In order to carefully monitor your asthma according to National Institutes of Health guidelines, a doctor will generally do the following:
- Classify the severity of your asthma at the initial diagnosis according to the NAEPP classification system.
- Help you set goals and work with you to achieve them.
- Recommend measures to control asthma triggers, such as tobacco smoke, house dust mites, or cockroach, dog, or cat allergens.
- Provide you with a written "action plan" that explains how to manage your asthma on a daily or regular basis. These instructions should include what to do during an asthma attack.
- If you have moderate-to-severe persistent asthma, teach you how to monitor your peak flow and your asthma signs. Give you a record chart to track the results each day. (Some children may be too young for symptom or peak flow tracking.)
- Answer your questions and check to make sure you understand your medications.
- Adjust your treatment plan as needed. The doctor should be able to optimize your treatment plan, so that your asthma is under control and side effects are minimal.
At each visit, the physician will:
- Ask you whether your asthma symptoms are impacting your life in any way.
- Examine you and sometimes do formal breathing tests. Spirometry, or at least peak flow measurement, should be done at the time you are first assessed, after your symptoms have first been brought under control, and then at least every one to two years to make sure your asthma is still under control.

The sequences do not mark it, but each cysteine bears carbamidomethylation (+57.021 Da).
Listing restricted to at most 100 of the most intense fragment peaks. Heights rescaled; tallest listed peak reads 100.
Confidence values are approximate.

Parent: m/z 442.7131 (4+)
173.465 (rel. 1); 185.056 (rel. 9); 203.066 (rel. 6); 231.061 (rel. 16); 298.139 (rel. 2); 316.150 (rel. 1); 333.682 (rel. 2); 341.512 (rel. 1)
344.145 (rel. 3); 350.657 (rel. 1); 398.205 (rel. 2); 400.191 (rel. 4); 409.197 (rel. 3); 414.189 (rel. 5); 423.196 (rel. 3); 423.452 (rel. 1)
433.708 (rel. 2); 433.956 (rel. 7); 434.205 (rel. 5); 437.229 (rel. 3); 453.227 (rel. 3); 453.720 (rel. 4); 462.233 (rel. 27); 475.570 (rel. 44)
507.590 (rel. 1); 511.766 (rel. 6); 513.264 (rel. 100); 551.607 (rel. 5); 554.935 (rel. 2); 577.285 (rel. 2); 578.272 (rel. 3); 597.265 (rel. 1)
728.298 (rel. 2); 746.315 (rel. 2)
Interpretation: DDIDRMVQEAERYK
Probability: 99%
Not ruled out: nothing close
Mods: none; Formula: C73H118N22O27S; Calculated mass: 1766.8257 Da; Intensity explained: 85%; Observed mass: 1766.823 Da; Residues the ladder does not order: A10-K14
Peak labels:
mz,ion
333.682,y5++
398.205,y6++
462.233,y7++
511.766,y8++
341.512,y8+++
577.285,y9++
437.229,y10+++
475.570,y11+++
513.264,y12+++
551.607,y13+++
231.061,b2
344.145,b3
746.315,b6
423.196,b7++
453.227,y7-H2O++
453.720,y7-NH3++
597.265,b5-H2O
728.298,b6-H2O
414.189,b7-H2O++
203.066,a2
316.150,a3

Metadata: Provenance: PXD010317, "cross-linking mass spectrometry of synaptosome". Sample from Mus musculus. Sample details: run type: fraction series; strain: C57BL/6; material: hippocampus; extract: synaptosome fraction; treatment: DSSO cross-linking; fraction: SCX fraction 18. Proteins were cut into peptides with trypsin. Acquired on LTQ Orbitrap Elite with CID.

- Classify the severity of your asthma according to the NAEPP classification system at each asthma office visit.
- Assess for referral to specialty care, recommend in any of the following circumstances:
- A single life-threatening asthma event.
- Treatment goals are not being met within 3 weeks - 6 months of treatment, or the asthma is not responding to therapy.
- Asthma diagnosis unclear.
- Patient’s asthma classification is severe persistent asthma.
- Patient is under age 3 with moderate persistent asthma.
- Patient is a candidate for immunotherapy.
- Patient has required more than two courses of oral steroids in a year, or continuous high-dose inhaled steroids.
- Patient needs additional education or guidance.
- See if you understand your written action plan and assess your level of satisfaction with the treatment.
- Verify at each visit how and how much you use your medications, inhalers, or peak flow meter.
National Asthma Education and Prevention Program Expert Panel Report 3: Guidelines for the Diagnosis and Management of Asthma. Rockville, MD. National Heart, Lung, and Blood Institute, US Dept of Health and Human Services; 2007. NIH publications 08-4051.
Allen J. Blaivas, DO, Clinical Assistant Professor of Medicine UMDNJ-NJMS, Attending Physician in the Division of Pulmonary, Critical Care, and Sleep Medicine, Department of Veteran Affairs, VA New Jersey Health Care System, East Orange, NJ. Review provided by VeriMed Healthcare Network. Previoulsy reviewed by David A. Kaufman, MD, Section Chief, Pulmonary, Critical Care & Sleep Medicine, Bridgeport Hospital-Yale New Haven Health System, and Assistant Clinical Professor, Yale University School of Medicine, New Haven, CT. Review provided by VeriMed Healthcare Network. (6/1/2010)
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